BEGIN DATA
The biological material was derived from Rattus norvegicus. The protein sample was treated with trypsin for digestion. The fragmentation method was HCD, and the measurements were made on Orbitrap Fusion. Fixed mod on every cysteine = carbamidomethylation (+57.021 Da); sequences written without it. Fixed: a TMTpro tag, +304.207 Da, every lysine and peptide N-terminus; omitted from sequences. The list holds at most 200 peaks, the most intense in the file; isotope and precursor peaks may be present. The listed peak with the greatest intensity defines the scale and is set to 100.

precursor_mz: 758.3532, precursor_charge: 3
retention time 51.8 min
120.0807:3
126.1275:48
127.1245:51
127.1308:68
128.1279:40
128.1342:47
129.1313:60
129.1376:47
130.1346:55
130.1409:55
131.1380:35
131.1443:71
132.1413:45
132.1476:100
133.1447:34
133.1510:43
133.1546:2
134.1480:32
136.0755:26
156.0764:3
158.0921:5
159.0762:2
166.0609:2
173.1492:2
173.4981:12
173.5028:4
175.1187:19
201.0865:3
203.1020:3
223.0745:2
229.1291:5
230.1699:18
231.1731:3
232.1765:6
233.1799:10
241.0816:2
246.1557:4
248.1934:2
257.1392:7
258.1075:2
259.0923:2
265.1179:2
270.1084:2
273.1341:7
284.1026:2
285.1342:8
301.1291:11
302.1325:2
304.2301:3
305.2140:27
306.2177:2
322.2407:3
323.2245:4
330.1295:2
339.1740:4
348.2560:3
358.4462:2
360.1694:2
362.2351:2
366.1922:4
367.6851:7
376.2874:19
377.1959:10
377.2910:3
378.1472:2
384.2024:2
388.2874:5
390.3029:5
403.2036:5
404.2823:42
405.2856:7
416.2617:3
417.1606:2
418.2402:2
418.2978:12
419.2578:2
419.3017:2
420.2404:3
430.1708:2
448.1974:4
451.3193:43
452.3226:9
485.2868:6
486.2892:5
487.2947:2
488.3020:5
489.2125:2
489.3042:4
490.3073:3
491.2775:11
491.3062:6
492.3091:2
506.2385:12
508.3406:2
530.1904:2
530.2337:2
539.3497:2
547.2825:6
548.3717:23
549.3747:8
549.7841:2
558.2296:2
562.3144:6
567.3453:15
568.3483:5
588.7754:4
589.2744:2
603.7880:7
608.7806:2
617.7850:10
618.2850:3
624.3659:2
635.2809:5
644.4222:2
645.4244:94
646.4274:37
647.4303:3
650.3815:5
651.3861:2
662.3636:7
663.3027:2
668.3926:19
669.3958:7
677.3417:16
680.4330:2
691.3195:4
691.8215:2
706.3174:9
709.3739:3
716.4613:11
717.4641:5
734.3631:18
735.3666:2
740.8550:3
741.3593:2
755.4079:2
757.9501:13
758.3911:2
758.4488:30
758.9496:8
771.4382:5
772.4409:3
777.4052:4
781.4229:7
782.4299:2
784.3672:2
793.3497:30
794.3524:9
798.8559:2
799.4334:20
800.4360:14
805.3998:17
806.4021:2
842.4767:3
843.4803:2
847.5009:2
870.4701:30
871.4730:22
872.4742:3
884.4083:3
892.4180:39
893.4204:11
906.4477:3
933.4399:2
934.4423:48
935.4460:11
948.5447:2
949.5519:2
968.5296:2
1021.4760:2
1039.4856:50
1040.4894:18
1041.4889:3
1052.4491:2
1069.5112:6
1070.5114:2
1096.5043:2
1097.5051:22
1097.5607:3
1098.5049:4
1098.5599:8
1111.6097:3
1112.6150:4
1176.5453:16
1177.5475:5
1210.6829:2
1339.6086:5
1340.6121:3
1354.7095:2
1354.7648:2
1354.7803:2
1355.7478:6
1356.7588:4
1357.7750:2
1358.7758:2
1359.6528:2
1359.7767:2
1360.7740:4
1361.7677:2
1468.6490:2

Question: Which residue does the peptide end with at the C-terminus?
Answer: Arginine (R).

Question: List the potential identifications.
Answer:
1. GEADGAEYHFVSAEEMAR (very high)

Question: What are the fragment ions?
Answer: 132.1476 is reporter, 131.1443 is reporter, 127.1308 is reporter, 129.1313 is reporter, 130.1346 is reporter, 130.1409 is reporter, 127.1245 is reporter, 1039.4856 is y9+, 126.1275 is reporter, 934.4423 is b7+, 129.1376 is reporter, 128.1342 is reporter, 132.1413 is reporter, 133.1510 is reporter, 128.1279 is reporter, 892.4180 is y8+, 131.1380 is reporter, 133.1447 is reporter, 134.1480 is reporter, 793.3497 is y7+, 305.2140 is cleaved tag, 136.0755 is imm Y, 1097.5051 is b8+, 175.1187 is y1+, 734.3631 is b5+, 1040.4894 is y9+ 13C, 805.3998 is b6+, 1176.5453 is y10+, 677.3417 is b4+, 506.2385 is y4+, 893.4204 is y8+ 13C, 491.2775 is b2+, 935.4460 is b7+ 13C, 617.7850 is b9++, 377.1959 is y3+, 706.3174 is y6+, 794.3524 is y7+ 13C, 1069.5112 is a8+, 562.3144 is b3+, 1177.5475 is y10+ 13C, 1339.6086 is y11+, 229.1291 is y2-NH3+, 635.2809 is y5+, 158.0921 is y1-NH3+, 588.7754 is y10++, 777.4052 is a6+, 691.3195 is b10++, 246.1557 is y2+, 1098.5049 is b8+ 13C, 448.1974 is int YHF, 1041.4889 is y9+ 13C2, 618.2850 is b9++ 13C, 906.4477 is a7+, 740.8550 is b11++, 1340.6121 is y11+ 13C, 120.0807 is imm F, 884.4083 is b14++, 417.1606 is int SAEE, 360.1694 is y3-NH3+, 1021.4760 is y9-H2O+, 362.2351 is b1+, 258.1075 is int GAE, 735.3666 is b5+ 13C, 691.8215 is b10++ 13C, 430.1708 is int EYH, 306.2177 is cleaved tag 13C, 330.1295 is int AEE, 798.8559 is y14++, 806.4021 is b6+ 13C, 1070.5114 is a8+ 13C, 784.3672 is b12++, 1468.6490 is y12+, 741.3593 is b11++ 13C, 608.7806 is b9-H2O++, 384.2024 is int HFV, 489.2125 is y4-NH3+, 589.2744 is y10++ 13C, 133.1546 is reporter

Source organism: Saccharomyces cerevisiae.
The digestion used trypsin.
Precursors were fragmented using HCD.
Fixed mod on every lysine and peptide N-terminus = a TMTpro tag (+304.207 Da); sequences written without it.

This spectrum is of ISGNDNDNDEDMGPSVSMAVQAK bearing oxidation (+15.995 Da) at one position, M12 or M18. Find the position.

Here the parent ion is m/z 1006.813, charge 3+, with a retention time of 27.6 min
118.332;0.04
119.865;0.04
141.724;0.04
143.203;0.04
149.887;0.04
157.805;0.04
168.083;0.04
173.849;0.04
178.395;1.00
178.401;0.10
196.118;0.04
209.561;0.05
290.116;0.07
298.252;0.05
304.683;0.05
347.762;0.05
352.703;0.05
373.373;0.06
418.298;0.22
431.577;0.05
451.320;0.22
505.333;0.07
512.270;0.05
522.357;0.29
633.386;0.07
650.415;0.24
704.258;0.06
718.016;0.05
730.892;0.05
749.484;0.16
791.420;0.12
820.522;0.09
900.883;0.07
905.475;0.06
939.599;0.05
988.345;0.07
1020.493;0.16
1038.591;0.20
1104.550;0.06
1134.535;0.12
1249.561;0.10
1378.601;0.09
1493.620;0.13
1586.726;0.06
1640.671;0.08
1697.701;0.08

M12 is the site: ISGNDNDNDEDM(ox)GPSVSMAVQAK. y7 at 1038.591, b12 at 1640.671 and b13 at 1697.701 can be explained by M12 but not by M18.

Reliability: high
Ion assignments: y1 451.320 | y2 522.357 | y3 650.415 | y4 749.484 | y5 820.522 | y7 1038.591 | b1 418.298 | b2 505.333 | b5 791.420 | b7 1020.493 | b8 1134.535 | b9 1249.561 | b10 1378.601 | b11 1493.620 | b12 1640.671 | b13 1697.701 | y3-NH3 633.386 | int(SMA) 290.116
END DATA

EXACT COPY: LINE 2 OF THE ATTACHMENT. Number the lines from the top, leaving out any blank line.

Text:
precursor_mz: 758.3532, precursor_charge: 3